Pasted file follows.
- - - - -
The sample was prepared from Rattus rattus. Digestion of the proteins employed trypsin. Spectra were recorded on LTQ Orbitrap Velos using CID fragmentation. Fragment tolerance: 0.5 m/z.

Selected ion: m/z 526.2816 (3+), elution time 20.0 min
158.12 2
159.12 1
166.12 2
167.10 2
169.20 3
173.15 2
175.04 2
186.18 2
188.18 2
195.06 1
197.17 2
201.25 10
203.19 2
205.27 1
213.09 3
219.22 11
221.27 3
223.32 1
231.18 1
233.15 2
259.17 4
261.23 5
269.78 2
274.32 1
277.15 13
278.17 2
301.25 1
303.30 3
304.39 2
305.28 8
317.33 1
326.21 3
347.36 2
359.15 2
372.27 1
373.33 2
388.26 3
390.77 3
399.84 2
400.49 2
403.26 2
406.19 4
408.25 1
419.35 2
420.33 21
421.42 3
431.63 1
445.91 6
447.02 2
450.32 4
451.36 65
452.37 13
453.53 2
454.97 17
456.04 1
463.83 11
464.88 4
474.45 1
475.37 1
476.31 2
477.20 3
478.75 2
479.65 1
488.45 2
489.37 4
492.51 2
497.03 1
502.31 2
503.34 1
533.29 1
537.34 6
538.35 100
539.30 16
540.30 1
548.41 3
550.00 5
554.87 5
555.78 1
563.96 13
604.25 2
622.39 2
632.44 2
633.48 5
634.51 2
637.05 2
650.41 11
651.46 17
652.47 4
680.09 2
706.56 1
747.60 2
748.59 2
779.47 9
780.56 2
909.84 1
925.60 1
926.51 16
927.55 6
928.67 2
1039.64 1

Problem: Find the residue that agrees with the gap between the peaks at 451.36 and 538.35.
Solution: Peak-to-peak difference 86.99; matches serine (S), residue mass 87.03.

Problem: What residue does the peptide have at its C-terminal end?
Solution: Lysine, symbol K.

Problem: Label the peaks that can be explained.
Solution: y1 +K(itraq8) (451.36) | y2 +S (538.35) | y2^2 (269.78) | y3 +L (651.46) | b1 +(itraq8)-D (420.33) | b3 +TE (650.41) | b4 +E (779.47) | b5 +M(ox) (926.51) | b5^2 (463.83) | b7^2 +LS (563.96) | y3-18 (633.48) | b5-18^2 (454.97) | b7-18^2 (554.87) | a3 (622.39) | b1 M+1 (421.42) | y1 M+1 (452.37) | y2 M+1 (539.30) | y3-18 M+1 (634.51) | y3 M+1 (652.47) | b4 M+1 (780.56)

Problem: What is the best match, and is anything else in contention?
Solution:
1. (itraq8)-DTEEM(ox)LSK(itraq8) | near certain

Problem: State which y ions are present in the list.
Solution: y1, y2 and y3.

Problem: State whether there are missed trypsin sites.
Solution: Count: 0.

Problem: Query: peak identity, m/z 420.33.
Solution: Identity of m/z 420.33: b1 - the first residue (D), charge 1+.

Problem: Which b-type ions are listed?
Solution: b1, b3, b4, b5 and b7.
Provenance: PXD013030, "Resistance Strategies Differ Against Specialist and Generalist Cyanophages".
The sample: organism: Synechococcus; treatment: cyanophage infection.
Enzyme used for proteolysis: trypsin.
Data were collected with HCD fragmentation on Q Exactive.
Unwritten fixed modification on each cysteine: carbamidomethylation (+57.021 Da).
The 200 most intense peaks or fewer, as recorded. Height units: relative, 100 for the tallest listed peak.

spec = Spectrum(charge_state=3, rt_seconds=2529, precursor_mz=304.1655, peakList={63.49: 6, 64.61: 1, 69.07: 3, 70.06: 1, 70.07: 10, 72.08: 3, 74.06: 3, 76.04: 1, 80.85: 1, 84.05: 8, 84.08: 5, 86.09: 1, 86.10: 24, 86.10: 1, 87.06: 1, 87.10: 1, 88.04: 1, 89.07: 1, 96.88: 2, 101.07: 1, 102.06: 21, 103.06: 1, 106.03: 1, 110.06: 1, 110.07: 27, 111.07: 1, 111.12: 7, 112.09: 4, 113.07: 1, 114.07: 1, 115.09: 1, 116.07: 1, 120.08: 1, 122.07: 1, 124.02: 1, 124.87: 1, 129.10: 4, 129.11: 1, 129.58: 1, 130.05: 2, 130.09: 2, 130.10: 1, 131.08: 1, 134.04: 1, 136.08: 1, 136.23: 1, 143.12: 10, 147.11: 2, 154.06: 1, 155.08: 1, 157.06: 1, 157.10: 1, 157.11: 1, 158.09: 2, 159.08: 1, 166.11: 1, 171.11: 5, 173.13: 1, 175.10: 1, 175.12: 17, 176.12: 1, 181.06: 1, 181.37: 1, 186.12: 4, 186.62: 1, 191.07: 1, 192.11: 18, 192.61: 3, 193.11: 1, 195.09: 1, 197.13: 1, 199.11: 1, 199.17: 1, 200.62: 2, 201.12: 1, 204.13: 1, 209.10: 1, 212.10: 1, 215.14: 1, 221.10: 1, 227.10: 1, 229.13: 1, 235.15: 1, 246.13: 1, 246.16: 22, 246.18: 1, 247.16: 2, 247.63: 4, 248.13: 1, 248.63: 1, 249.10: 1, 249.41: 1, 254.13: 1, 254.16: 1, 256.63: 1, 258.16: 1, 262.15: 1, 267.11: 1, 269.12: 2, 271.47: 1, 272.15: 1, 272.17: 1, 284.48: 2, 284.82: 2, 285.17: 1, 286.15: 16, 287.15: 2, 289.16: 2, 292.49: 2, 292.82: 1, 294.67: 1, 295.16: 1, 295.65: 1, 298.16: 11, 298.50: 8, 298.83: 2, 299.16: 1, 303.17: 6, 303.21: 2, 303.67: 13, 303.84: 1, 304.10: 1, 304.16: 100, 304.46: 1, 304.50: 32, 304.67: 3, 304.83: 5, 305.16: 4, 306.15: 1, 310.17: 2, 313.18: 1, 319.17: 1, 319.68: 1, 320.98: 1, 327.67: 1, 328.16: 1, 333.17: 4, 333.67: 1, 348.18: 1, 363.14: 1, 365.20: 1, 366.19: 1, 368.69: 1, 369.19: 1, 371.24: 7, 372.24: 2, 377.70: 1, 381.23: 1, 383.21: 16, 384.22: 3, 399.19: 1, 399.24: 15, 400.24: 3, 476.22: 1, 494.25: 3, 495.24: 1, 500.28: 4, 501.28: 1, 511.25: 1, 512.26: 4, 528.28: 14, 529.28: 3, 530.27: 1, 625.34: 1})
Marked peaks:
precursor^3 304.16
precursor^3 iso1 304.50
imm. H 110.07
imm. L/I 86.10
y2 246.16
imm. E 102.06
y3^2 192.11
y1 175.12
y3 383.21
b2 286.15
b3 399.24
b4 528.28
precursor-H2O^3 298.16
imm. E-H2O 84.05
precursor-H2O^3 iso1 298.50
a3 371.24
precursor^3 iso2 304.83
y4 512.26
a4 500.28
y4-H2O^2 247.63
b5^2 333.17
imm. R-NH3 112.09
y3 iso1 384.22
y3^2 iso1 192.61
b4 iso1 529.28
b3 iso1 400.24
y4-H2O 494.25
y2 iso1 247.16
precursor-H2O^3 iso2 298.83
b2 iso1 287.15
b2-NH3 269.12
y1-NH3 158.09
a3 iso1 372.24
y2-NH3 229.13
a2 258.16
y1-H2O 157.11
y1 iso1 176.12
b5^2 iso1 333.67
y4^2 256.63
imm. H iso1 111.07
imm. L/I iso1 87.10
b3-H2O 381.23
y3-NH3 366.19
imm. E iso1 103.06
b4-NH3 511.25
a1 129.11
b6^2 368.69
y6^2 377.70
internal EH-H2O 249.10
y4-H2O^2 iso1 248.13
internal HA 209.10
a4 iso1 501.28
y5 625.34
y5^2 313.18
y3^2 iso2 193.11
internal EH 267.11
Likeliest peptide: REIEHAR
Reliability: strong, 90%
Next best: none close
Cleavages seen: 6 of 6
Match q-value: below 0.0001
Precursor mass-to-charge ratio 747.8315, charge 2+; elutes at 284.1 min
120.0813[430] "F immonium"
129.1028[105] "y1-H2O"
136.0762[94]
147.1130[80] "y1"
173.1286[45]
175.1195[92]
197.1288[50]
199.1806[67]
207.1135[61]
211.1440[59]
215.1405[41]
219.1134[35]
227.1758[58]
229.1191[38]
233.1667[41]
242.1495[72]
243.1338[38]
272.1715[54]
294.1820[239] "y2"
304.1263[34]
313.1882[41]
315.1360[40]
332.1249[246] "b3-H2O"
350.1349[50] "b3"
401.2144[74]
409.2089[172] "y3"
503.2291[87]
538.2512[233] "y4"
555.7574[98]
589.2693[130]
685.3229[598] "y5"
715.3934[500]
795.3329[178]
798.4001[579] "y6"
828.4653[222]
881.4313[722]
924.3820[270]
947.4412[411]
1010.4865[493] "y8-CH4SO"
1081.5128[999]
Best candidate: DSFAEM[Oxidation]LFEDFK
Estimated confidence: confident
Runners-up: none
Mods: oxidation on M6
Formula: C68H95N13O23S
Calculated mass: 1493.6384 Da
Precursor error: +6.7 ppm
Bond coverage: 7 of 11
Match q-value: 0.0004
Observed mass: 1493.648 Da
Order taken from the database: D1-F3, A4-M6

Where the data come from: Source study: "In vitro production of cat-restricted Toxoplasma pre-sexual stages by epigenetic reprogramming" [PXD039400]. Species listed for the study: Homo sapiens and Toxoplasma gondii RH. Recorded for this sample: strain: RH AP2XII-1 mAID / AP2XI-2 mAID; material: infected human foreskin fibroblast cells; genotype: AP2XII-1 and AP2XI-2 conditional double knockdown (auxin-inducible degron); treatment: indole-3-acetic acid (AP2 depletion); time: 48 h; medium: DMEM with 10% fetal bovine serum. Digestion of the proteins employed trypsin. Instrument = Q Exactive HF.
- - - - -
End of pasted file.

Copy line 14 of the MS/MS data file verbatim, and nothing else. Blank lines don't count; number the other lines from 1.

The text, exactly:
201.25 10